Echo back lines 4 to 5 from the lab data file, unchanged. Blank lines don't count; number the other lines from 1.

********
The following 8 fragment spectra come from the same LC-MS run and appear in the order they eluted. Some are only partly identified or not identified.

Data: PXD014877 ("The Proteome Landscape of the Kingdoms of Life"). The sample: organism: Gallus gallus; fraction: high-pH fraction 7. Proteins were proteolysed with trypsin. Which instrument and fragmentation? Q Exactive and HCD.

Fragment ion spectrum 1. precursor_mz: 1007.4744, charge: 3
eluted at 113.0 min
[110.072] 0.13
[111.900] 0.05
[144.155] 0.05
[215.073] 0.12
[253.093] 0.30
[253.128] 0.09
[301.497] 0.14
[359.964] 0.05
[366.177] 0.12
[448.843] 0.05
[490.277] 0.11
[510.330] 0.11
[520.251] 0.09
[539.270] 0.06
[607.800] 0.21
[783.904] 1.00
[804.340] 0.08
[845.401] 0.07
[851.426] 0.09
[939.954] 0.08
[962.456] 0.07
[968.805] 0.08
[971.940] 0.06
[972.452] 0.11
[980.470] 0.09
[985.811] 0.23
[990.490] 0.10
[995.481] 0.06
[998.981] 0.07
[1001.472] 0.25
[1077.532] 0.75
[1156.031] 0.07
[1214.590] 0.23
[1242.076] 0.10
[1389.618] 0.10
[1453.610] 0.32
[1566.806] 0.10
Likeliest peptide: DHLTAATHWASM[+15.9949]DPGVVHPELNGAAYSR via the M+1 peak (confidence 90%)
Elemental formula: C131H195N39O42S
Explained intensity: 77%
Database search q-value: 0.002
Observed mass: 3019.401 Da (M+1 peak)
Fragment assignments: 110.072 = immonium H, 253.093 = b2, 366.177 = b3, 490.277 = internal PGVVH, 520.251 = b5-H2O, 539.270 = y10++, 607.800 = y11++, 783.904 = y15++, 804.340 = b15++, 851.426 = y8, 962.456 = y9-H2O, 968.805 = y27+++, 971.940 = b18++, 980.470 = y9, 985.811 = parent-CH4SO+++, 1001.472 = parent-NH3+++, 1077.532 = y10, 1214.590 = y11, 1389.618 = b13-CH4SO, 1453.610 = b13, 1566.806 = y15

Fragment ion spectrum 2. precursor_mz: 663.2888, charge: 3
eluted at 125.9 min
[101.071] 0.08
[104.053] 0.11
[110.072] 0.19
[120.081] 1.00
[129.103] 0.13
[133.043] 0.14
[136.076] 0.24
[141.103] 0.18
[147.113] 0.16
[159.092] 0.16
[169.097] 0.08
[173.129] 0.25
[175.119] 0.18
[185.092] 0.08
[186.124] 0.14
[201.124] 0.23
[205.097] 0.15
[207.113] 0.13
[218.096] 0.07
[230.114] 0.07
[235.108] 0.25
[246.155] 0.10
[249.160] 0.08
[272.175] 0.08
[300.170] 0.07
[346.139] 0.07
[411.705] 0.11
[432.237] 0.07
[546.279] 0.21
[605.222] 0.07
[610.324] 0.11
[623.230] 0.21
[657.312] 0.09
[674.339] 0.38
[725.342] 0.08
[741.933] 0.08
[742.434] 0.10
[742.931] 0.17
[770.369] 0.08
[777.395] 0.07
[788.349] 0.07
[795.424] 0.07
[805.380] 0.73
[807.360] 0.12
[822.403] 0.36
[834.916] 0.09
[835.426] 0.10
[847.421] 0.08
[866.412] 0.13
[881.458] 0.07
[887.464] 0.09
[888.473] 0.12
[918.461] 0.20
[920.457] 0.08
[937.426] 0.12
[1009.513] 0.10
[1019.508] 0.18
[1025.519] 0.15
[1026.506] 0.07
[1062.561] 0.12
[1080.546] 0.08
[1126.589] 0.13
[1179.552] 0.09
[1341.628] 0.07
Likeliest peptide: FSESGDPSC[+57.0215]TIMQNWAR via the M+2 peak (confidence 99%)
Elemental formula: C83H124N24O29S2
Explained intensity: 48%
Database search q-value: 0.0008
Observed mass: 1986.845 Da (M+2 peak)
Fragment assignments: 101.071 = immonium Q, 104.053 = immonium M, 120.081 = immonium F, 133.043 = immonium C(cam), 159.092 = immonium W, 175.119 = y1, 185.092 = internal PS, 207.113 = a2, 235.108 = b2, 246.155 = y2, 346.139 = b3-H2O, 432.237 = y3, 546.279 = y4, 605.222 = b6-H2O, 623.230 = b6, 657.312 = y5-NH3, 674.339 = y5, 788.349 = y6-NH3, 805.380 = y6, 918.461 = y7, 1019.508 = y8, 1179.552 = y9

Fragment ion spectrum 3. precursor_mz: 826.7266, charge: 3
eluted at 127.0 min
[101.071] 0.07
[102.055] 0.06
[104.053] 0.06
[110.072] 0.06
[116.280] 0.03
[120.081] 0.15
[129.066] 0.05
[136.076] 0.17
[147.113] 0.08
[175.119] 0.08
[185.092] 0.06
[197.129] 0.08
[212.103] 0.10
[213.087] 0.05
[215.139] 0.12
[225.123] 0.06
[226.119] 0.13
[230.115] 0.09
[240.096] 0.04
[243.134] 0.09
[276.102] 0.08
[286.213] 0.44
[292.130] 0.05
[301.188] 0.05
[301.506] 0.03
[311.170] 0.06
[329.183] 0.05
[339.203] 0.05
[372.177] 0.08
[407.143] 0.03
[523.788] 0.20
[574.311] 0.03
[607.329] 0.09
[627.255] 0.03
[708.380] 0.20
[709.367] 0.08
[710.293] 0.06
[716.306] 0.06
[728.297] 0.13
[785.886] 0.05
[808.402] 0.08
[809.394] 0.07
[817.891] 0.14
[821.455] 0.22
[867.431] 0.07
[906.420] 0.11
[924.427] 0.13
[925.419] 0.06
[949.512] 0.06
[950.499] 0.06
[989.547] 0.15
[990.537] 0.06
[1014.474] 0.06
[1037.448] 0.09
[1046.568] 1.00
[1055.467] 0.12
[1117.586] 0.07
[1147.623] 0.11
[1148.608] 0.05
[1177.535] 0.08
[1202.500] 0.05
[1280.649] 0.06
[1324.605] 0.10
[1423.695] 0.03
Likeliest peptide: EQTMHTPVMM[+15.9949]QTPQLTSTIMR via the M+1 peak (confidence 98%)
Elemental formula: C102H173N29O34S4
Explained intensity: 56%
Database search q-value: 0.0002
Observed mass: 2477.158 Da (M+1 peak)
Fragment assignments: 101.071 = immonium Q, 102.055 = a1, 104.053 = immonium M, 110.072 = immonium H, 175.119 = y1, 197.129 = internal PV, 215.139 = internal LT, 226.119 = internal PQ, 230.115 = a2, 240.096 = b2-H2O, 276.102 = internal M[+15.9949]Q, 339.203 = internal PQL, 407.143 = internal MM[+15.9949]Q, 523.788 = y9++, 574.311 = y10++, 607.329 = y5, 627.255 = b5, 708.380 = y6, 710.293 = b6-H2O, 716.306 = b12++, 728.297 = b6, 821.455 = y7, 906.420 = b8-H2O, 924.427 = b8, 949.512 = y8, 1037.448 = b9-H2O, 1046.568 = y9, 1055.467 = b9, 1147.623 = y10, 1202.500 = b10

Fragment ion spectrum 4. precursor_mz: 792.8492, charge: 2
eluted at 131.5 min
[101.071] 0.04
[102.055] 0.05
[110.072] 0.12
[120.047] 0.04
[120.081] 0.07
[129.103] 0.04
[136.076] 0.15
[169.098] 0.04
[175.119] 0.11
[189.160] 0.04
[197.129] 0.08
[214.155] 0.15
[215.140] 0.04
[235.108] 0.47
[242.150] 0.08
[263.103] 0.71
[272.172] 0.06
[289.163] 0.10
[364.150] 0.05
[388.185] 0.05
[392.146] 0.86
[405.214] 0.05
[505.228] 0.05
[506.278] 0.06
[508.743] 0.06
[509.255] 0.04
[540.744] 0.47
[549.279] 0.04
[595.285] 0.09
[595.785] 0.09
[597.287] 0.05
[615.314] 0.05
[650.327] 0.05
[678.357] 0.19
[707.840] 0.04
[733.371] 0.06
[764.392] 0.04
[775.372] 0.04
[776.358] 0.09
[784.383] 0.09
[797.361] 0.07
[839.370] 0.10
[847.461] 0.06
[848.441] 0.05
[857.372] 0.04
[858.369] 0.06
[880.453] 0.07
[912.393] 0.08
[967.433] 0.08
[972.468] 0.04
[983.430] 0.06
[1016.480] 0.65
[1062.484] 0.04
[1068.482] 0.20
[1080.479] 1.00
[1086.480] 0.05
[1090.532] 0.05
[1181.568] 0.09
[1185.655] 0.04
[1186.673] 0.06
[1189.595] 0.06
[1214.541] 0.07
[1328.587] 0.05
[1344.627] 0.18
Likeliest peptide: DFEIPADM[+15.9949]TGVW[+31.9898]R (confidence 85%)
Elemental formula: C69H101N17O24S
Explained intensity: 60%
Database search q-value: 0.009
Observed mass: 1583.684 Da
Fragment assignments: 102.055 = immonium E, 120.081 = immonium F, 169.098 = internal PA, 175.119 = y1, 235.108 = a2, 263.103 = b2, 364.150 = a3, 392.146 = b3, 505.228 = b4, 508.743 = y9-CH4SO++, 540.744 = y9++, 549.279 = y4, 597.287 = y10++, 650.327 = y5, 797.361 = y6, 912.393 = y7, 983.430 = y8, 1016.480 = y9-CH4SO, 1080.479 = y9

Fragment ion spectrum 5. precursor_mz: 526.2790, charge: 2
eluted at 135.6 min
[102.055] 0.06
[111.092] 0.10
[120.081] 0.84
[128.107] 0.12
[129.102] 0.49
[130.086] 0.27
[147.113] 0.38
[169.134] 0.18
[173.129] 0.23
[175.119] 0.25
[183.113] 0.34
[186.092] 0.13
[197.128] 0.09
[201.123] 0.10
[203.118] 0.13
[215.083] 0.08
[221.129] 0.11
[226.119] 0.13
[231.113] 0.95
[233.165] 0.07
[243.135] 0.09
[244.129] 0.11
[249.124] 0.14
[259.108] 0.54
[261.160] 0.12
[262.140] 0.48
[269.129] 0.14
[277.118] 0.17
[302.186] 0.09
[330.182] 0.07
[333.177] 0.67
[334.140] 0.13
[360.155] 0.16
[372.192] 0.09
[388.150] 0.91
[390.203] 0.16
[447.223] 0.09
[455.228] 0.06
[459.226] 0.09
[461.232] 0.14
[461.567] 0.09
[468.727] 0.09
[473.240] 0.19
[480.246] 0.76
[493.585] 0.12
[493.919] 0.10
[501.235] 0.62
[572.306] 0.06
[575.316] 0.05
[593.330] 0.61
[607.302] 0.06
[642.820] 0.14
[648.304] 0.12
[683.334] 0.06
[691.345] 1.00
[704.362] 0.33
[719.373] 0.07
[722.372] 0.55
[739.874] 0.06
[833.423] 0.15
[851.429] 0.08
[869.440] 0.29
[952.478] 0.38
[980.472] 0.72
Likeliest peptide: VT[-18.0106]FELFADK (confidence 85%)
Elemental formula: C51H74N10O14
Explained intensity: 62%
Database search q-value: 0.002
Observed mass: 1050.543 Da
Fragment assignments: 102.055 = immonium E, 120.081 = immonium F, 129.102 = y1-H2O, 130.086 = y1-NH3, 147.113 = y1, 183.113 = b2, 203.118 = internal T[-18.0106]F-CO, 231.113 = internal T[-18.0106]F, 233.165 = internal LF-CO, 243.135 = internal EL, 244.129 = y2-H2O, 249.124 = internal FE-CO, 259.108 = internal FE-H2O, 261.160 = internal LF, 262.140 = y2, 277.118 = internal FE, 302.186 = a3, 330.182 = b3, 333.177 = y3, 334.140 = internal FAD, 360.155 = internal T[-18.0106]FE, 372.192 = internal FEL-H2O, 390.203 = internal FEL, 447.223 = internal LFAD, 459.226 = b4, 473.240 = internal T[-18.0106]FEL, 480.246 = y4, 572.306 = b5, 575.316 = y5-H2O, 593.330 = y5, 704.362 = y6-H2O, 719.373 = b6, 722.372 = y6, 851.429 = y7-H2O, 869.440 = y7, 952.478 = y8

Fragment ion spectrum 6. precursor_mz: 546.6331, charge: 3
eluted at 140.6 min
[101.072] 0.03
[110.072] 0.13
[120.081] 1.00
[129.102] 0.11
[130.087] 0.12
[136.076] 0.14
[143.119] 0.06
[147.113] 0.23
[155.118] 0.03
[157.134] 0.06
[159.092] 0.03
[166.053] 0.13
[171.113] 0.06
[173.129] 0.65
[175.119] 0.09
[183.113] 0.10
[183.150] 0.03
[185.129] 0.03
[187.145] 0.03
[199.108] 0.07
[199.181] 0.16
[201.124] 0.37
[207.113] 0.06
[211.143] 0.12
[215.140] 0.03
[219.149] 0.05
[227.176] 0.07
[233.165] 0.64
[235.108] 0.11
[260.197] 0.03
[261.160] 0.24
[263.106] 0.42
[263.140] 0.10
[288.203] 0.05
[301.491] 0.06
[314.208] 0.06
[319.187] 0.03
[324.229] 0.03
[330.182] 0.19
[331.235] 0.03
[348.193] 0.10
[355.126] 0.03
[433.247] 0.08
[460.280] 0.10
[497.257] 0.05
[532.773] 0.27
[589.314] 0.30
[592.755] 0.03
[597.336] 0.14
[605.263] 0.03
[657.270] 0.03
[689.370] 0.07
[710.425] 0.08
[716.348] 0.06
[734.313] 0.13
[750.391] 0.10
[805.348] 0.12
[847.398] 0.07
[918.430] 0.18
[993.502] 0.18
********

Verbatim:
eluted at 113.0 min
[110.072] 0.13